TF2 Mulls Transpo Challenges

August 1, 2008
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GRAND RAPIDS — The state’s Task Force on Transportation Funding met for the fifth time in July and continued reviewing the adequacy of surface transportation, aeronautics service and overall transportation funding.

The Transportation Funding Task Force, also referred to as TF2, was formed to advise the Michigan Legislature and state government on the status of transportation investments and revenues and recommendations regarding how those revenues could be used, explained Peter Varga, CEO of The Rapid and a member of the nine-member task force appointed by Gov. Jennifer Granholm to carry out the review.

The task force has been meeting each month at a different location since early March and will continue to meet through the end of October. Its preliminary findings are due Oct. 31.

The task force’s work is being aided by a 19-member citizens’ advisory committee comprised of representatives of transportation, government, business and shipping. The CAC is charged with receiving and commenting on all reports, studies and recommendations prepared by various designated technical subcommittees. CAC and its subcommittees have been meeting for as long as, if not longer than, the task force, said Kent County Aeronautics Director James Koslosky, who serves on the citizens’ advisory committee as well as the aviation subcommittee.

Koslosky said CAC and its subcommittees have been doing research and having conversations about various modes of transportation in Michigan, looking at current infrastructure, current service efficiencies and deficiencies, as well as short-term and long-term multimodal transportation needs and financial costs. The advisory committee submitted its report at the task force’s last meeting on July 21 in Traverse City.

“I think we have truly uncovered the statewide system deficiencies that exist, and they’re dire,” Koslosky said. “I don’t care which mode you’re talking about — roads, rail or bus —we have been wholly under-funding our transportation system for years. Because of that under-funding, we have reached a breaking point, quite frankly.”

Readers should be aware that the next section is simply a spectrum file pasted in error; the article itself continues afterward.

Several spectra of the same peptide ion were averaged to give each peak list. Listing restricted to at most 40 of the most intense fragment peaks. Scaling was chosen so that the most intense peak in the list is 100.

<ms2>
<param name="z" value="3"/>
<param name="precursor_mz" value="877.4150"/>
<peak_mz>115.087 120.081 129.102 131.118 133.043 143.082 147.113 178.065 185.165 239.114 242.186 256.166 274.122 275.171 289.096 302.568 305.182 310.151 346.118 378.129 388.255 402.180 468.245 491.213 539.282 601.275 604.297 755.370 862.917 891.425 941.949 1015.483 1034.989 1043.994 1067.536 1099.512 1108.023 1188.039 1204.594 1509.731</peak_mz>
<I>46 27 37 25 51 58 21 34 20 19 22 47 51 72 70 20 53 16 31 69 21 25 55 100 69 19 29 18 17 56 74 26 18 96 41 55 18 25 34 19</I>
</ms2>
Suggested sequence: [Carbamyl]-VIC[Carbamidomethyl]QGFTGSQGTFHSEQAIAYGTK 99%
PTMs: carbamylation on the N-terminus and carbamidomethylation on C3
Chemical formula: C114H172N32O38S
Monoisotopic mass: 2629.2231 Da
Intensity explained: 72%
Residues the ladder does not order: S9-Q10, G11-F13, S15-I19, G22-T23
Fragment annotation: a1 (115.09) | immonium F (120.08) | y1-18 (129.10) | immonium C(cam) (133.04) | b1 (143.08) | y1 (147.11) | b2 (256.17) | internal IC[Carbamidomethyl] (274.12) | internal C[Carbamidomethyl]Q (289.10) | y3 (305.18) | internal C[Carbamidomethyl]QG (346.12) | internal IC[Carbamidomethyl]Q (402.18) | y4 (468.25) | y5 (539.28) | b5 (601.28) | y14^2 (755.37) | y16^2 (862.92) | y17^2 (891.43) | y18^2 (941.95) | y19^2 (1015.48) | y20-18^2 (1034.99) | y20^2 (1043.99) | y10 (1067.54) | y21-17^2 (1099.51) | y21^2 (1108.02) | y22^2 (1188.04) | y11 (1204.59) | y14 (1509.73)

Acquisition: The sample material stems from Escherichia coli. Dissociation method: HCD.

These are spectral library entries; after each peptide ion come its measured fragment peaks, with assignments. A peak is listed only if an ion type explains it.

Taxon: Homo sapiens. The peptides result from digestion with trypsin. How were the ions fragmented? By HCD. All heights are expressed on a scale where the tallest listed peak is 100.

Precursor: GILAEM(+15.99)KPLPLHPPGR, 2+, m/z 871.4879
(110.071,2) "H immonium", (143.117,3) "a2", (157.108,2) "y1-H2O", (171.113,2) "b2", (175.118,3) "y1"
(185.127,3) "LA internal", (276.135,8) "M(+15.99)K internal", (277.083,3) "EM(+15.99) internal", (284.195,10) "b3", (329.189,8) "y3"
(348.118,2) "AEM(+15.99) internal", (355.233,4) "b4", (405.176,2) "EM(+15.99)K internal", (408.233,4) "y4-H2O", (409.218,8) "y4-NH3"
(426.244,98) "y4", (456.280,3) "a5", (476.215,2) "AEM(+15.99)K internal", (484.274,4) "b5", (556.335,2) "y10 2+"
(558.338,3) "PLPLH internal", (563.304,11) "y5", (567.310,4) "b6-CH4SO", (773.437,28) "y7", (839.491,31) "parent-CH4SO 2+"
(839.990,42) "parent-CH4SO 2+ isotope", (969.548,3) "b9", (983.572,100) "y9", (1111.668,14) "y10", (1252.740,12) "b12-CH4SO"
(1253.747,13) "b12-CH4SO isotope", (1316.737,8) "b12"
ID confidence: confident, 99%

Koslosky said the realization is that transportation is the backbone of the state, and if the state wants to maintain a viable economy, it has to have a progressive transportation system that supports the movement of freight and people.   

Now that the deficiencies and the revenue shortfalls have been identified across all modes, Koslosky said the task force’s next discussion will be about what level of service among the modes should be recommended, what it would cost and how the revenue gap might be closed. 

The task force is on schedule, should meet its October deadline, Varga said. The advisory committee has handed over the information the task force needs in order to deliberate on potential sources of funding for transportation issues, he said.

“It’s possible that the task force will ask the advisory committee to do additional work. It depends on us going through the documents. When we meet next on Aug. 11 in Frankenmuth, we may have a recommendation for them to do additional work,” Varga said.

The task force’s final report will be completed in April 2009 and presented to the governor and the legislature. Varga said he’s not sure what will happen after that point.

“My gut feeling is that whatever is recommended by the task force will still have to be discussed with the public after we issue the final report, and I’m not sure whose job that would be.”

Koslosky attributes the condition of the state’s transportation system to the Michigan Legislature. “In my view, we don’t have the leadership in Lansing and the political will to do what needs to be done to keep this state competitive.”

He said the real problem is that beginning in 2010, all modes of transportation in Michigan will begin to lose federal funds because the state can’t provide the necessary matching funds.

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